In ‘body music’, love is sweet, sexy and moving.
It’s so nice to see Julie Marlowe once again write about the love of young people. This is not an undeveloped topic, but French artists have a knack for breaking it up. In her 2010 graphic novel, “blue is the warmest color,” the mood of the protagonist’s locked eyes actually burned down the page. The book is far from perfect, but it is easy to see why it has won so much praise and inspired an award-winning film.
Now it’s Body Music, collecting 21 little episodes of love. Like blue, this is not a problem, but Marlowe’s sincere romanticism has brought it to the surface. Her sympathy for human frailty makes the story of two blue French girls stand out among the many other love stories. Just like in the book, the body the characters in the music just like real lover – clumsy, guess yourself, hurt each other – but they are clean and pure mind and the ability to examine itself make them separated from most of the lovers, will meet in real life. Really, how often do we serve as our best selves in the pursuit of our passions? Maro imagines a world that we almost always do.
The story here is simple. Two people click on a baseball game in a city park. A rider stewed his lover’s quarrel. A couple tried to recreate the conditions for their first meeting. Maroh gives each situation a powerful lyric, turning the role into an eloquent flight. She writes like the passionate, funny girl in your high school days, who always wrote poetry behind her math notebook – only she was better. When the contemplative cyclist ran his front wheel into a hole and fell off his bike, he would not think of his limbs, but his love. “It’s the body — the terror of our relationship slipping between our fingers, like water, we can’t pull it back,” he mused, lying on the ground. “Do we have to get this low to finally understand that other people matter?”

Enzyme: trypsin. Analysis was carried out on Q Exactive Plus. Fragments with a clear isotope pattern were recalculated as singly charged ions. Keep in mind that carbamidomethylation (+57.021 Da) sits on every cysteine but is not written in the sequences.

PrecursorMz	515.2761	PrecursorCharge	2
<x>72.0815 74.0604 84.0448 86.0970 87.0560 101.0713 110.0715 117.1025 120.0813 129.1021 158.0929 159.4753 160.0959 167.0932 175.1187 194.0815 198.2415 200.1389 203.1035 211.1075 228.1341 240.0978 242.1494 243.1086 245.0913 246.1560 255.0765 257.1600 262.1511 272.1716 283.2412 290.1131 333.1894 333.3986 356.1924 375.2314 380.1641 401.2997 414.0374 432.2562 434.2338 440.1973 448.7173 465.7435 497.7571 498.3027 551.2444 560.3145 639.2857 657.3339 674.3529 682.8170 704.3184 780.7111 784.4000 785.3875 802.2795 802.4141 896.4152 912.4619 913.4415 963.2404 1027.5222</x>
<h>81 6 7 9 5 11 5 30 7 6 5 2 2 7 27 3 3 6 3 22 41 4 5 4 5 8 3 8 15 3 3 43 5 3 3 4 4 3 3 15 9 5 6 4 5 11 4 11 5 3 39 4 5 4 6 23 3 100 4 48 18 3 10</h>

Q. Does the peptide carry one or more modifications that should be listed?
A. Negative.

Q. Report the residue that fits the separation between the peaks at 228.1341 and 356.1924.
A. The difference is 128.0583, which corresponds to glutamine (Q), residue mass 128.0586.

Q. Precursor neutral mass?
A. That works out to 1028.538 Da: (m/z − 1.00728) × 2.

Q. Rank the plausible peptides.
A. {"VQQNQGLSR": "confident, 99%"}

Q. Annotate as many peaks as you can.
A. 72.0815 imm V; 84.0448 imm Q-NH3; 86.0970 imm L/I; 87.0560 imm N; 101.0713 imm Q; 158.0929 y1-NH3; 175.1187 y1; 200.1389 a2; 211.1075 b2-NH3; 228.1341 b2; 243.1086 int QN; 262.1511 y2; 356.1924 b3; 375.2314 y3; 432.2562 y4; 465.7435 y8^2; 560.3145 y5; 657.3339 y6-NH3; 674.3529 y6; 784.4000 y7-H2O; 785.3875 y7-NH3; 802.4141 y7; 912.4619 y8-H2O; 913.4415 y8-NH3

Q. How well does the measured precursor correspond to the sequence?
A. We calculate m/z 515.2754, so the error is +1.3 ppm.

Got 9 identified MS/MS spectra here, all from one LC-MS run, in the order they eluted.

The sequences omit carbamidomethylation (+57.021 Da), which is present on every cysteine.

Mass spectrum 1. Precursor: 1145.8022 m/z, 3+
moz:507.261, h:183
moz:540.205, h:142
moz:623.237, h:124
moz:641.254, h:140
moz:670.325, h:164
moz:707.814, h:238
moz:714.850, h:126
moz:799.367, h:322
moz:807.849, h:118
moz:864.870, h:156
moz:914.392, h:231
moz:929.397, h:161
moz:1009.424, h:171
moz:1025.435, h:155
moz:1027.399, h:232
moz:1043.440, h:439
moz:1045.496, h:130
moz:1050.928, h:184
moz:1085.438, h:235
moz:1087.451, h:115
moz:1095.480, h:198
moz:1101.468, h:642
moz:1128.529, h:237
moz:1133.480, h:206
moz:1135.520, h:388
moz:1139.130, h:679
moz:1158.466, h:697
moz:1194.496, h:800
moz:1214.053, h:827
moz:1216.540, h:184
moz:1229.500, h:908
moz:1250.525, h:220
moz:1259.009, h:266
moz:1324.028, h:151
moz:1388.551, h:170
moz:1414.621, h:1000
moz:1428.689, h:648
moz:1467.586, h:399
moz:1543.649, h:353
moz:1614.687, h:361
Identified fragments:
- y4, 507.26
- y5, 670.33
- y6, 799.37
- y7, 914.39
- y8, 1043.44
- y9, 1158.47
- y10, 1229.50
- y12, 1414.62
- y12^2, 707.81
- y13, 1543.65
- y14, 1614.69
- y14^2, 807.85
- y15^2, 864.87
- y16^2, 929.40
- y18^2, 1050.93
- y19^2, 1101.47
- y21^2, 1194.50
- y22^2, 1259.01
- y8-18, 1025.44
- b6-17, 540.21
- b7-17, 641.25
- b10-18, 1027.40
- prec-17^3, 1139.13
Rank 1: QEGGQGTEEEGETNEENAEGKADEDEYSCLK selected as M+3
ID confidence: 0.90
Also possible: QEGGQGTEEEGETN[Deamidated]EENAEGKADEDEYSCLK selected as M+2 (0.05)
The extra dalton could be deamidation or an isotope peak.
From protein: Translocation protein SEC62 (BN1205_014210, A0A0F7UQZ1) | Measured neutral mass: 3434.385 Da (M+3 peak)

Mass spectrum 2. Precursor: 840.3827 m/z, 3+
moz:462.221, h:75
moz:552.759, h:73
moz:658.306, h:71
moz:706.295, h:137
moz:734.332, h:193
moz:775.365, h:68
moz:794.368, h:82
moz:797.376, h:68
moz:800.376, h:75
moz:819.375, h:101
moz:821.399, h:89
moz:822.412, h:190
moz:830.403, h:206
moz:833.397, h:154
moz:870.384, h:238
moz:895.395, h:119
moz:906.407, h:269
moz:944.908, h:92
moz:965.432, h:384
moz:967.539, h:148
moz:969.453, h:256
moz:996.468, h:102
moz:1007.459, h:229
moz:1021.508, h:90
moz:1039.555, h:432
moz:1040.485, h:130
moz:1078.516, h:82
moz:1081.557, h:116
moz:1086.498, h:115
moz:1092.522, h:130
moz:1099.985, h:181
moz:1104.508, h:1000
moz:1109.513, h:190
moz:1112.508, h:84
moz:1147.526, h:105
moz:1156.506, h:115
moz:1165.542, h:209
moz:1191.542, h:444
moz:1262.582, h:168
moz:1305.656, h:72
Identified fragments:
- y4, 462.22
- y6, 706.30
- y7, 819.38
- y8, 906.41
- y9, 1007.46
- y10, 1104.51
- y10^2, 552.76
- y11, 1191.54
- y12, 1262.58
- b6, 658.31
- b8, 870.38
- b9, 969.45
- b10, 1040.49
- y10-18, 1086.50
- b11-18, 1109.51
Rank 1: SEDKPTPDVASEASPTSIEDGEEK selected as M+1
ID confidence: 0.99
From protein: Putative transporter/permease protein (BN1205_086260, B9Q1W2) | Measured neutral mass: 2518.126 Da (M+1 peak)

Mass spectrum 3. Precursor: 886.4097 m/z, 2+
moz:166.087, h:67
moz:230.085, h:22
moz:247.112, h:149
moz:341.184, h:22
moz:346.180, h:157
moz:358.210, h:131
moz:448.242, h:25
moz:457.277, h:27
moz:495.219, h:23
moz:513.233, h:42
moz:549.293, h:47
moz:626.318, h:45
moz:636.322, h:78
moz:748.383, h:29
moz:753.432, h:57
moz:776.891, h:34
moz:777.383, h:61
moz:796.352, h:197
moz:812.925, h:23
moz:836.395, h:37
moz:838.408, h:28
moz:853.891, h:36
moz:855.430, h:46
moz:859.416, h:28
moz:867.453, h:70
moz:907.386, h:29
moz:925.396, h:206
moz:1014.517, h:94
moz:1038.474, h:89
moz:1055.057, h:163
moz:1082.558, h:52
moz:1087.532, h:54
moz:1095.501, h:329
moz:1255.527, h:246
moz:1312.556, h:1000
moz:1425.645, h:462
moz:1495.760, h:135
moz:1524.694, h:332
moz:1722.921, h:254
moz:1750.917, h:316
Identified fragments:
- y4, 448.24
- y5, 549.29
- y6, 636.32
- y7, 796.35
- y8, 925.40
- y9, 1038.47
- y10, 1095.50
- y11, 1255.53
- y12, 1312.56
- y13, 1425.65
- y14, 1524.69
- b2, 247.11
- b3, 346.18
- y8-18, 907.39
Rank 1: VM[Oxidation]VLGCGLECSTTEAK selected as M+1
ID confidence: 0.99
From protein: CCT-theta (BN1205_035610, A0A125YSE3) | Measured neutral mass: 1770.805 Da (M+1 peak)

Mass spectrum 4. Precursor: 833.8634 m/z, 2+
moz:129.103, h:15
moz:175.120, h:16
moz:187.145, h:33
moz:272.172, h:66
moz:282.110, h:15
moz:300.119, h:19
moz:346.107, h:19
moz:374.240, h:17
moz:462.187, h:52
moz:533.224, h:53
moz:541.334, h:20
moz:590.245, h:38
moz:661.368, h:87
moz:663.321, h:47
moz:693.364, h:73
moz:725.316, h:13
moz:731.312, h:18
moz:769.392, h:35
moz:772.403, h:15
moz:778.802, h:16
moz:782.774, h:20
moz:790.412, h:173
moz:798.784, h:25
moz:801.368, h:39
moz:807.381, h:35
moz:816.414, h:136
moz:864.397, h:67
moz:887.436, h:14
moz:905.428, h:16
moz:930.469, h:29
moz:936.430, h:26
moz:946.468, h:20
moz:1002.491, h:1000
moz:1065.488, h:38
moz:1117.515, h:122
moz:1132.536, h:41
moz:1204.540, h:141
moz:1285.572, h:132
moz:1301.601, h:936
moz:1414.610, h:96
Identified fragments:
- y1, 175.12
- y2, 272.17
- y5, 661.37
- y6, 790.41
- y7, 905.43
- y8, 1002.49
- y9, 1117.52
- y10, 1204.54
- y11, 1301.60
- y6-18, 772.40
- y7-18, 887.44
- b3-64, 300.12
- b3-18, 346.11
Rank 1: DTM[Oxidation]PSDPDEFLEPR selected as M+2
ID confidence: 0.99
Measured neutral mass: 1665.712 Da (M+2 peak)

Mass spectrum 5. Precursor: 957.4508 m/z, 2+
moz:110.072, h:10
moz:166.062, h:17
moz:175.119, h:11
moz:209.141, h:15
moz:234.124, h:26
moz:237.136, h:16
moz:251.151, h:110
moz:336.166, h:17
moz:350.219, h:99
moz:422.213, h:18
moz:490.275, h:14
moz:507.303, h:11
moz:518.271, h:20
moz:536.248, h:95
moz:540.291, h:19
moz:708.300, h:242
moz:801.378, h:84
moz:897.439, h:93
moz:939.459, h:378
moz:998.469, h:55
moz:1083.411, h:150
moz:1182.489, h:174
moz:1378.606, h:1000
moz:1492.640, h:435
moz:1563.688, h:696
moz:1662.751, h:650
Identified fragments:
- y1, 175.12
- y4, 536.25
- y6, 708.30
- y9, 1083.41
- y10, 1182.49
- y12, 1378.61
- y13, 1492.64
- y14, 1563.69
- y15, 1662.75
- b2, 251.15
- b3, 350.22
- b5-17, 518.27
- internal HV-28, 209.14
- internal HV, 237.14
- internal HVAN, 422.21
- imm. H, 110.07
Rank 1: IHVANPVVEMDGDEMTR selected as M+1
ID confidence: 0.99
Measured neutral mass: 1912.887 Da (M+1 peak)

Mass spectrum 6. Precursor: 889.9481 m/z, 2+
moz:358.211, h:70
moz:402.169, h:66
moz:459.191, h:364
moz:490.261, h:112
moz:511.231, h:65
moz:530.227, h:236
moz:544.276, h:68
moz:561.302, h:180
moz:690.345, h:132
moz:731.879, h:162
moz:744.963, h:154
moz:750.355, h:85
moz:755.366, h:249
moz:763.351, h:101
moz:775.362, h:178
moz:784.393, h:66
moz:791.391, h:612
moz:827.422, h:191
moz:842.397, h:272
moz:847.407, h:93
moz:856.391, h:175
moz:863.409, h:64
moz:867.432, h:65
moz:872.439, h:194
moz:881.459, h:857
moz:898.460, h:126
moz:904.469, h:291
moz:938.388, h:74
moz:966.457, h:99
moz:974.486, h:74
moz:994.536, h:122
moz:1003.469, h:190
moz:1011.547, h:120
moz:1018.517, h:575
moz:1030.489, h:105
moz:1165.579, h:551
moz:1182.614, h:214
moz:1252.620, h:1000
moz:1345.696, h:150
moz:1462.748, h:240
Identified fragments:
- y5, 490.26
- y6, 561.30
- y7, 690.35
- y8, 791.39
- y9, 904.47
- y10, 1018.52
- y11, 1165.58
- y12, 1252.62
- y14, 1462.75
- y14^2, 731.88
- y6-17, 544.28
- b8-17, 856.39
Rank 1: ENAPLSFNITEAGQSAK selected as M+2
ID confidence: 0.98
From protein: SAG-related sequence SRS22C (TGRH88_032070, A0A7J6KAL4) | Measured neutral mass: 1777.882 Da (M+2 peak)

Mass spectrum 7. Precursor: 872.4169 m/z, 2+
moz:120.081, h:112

Emotions like this are linked to happiness, sometimes to the emotions, but Maroh tries to keep the book working. She was very sincere about her character, and for her character, she felt like she was the most cynical of her.
Her interest in painting techniques and painting is of great help in maintaining cynicism. Like many comic artists, she seems to build every face from scratch, using repetitive devices to encapsulate each character. She standardizes things, but each time she draws, she subtly changes the person’s mouth or eyebrows. The faces of the characters vary greatly according to their feelings, and sometimes they look like different people, from one group to another. It aroused great interest, they just lay on the bed or lie in bed, thinking and talking about their emotional objects.
‘music’ may be a bit sugary, but it’s sweet for a reason.
It’s not that they’re talking. Maro also injected a lot of steam. A clear lesbian love scene, two men on the dance floor flirtation and other erotic moments are very intimate, let the reader feel a bit of the intruder’s excitement. But other times, maro made a clear speech to her audience. – especially those in the stories about the story of pluralism and transgender identity – these roles very noble, they in a book designed to instill a liberal values of children’s beginning to sound like two pairs of shoes.
But that’s understandable. It’s hard to be an idealist if you make way from time to time. Body music may be a bit sugary, but its sweetness is a reason to crave.